As the Philadelphia Flyers failed to play another full game of hockey at home against the Pittsburgh Penguins, it's apparent the team has glaring weaknesses on defense. And with each passing game, the situation grows worse.
Luckily, Philly's offense has been high-flying and electric for the last month with its young forwards playing elite-caliber hockey. If not for players such as Wayne Simmonds, Jake Voracek, Brayden Schenn and captain Claude Giroux, the Flyers would find themselves near the basement of the Eastern Conference.
Prior to the season, Philadelphia attempted to beef up their defensive unit via trade and free agency. General manager Paul Holmgren pulled the trigger on a major trade sending budding forward James Van Riemsdyk to the Toronto Maple Leafs for young blueliner Luke Schenn.
The Flyers then attempted to sign another Predators' free-agent defenseman, superstar Shea Weber. Philly reportedly signed the star blueliner to a 14-year offer sheet in the ballpark of $100 million, which Nashville was eligible to match. And they did just that.
Two major letdowns in the free-agent market, meanwhile veteran defenseman Matt Carle signed a large salary with the Tampa Bay Lightning after four solid seasons in Philadelphia.
The team entered the abbreviated season with the following defensive line combinations: Kimmo Timonen-Luke Schenn; Nicklas Grossman-Braydon Coburn and Andrej Meszaros-Kurtis Foster. A decent roster on paper.
Injuries and massive line changes have haunted the unit all season long. Specifically, Philadelphia's most versatile blueliner, Andrej Meszaros, who suffered a shoulder injury on January 24, against the New York Rangers and he has not seen the ice since.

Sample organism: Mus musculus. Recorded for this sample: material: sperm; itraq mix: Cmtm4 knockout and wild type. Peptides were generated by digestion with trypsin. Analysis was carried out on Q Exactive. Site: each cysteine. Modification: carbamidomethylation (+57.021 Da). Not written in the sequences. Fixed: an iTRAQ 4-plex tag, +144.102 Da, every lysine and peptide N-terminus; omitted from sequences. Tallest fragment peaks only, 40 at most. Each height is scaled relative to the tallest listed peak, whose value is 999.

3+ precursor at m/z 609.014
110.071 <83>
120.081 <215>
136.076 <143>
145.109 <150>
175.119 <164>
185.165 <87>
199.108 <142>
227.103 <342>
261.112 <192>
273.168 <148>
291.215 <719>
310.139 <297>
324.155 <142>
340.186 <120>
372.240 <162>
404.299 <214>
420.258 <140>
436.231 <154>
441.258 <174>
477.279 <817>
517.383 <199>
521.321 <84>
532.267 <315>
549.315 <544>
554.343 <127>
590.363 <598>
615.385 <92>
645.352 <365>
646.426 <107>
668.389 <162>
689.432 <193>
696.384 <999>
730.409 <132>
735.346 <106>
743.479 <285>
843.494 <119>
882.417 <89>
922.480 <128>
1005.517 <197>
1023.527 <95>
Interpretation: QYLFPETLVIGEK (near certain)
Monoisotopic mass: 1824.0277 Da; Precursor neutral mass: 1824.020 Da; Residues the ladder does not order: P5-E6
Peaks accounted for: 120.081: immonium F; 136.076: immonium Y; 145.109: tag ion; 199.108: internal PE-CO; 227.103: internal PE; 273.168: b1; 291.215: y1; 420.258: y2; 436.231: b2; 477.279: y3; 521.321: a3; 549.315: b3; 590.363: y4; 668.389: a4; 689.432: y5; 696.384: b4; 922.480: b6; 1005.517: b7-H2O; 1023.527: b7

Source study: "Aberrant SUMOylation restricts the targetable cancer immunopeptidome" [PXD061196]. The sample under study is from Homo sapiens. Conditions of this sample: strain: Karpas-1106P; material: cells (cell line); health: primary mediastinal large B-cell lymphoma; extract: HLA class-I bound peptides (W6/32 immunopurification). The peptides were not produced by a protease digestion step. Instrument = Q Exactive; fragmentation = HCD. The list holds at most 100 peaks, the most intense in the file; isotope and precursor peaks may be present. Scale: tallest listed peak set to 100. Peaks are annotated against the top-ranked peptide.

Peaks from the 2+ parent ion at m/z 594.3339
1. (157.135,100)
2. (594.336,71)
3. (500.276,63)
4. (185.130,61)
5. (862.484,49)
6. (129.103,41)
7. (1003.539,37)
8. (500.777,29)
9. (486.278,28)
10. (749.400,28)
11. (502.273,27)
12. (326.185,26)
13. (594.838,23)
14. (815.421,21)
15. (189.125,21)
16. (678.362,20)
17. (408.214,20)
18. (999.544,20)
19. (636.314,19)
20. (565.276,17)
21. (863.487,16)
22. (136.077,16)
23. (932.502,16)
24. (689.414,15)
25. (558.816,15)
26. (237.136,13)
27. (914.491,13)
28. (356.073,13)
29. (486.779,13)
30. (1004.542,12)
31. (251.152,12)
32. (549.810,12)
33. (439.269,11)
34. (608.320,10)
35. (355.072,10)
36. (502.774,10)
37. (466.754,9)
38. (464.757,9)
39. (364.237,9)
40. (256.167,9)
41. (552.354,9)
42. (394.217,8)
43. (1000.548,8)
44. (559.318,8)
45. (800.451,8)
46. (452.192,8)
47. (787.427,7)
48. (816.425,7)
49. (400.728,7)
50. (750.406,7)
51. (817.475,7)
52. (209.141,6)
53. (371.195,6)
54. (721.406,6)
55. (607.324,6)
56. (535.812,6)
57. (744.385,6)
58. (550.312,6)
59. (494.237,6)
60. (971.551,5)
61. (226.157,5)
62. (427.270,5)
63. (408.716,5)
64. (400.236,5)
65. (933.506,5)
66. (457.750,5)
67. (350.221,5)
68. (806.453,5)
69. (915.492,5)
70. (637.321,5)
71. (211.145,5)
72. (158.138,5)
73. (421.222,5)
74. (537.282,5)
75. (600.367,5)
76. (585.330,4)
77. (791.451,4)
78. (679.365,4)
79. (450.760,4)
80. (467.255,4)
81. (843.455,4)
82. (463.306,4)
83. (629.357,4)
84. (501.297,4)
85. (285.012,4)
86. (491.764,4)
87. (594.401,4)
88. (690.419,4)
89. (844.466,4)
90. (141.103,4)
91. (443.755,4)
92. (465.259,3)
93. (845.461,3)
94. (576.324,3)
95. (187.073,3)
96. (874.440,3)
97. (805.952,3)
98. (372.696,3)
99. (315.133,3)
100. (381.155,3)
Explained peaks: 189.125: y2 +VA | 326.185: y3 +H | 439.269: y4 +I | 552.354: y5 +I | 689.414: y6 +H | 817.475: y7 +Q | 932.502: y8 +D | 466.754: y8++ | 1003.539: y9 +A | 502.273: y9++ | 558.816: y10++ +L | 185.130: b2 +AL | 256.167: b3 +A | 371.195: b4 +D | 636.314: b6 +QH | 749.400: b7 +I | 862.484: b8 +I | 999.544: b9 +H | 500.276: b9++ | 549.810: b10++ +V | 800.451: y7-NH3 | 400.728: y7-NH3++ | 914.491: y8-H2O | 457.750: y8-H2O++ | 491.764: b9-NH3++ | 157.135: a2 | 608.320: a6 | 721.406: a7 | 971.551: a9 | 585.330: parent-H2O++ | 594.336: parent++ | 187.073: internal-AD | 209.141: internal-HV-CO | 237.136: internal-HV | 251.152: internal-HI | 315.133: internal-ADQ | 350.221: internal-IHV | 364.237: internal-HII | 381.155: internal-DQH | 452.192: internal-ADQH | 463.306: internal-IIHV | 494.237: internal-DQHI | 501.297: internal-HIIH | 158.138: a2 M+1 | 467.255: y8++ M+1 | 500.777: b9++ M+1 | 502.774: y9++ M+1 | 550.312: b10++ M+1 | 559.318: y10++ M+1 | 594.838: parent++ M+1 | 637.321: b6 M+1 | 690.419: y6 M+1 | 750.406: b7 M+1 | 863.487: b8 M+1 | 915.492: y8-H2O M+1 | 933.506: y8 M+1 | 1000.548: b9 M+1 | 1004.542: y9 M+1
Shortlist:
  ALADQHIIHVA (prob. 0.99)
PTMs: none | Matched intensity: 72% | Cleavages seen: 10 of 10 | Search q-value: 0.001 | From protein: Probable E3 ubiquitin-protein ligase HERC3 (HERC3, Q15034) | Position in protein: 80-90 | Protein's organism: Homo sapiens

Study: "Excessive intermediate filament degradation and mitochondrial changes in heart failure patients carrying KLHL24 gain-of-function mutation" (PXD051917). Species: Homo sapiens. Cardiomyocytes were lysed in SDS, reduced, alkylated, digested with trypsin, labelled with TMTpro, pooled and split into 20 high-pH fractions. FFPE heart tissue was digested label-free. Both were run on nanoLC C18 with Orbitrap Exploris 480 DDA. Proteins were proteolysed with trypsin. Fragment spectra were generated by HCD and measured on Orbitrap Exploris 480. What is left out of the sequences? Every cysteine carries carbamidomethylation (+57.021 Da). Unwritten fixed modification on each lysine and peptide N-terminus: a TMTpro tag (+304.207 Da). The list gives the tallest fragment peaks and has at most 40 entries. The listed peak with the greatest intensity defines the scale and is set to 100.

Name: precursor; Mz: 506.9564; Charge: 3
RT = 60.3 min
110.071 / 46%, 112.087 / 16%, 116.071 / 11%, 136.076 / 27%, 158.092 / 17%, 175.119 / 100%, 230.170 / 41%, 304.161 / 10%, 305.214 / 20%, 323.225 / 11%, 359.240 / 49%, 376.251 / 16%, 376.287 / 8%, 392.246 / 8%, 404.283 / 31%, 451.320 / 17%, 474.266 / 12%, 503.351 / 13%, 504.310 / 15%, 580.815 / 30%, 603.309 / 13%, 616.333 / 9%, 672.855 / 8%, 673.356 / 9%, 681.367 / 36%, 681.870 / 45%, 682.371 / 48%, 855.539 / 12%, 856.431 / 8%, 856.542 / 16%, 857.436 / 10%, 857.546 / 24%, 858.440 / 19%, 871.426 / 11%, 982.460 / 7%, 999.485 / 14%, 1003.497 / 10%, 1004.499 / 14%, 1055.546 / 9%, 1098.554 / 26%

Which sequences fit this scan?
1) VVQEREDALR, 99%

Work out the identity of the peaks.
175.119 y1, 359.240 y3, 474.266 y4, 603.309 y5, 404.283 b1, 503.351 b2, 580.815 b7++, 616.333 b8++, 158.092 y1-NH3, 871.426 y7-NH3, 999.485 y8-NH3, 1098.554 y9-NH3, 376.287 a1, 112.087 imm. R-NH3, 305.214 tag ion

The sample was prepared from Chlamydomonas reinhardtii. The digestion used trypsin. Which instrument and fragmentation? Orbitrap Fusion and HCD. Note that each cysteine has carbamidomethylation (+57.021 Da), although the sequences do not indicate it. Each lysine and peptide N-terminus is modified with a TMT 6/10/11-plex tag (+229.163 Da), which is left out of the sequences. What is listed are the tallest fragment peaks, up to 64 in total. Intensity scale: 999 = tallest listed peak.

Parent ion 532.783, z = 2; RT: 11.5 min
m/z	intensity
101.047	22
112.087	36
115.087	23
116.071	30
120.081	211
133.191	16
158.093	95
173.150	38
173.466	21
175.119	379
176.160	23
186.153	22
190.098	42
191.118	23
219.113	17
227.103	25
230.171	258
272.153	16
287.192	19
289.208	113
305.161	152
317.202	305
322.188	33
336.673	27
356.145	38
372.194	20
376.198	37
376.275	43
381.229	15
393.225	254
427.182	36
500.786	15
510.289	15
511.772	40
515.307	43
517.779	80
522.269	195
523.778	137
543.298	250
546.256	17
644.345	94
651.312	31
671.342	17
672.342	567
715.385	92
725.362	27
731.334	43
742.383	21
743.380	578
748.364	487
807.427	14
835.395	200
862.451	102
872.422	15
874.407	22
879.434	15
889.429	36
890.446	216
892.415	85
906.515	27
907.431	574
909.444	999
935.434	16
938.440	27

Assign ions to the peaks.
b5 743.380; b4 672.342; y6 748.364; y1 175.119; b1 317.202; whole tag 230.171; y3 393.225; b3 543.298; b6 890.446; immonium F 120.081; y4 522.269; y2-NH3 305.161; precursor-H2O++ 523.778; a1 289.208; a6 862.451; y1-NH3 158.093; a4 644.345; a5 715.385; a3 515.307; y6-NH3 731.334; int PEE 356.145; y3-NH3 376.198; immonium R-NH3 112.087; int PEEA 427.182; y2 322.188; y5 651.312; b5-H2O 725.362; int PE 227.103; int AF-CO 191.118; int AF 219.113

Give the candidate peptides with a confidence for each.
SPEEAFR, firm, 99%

Veteran leader Kimmo Timonen has noticeably lost a step on the ice, frequently being burned and committing sloppy penalties. Although he has contributed offensively for the club, his age and injuries may have finally caught up with the crafty defender.
Coburn has played inconsistent hockey this season and currently ranks second in the league for giveaways among defensemen. He is a fast skater, who eats up a ton of ice time, but he must elevate his play for the sake of the team.
Schenn has been a bright spot for Philly, leading the NHL in hits for defensemen, but he is not the most versatile defender on the ice. Another positive has been youngster Erik Gustafsson, who was promoted to replace Foster. Gustafsson adds speed and versatility to the unit.
Yet, the team is actively struggling to hold leads, put teams away and help their goaltender, Ilya Bryzgalov. The eccentric goalie recently blasted his team simply stating, "We're not good," (via Philadelphia Inquirer).
And right now, Bryz is on point.
The Flyers' goalie has been the most consistent player throughout the season and recently a victim of poor defense—leading to some early exits. Currently, the team ranks 23rd in the league for average goals against with three goals averaged per game.
But do the Flyers make a trade for a blueliner in this short season?
According to ESPN's Pierre LeBrun, Holmgren is weighing his options to make a move or ride the season out. The Flyers' GM expressed he was not interested in trading away any of the team's young players and would not make a trade to hurt the team in the long run.
Now may not be the season to unload a talented forward for a rental blueliner in return. If Homer can execute a trade to receive a high-quality defender for multiple seasons, he should consider the worth.
Whatever choice is made, it's clear the defense must play better hockey to reach the playoffs.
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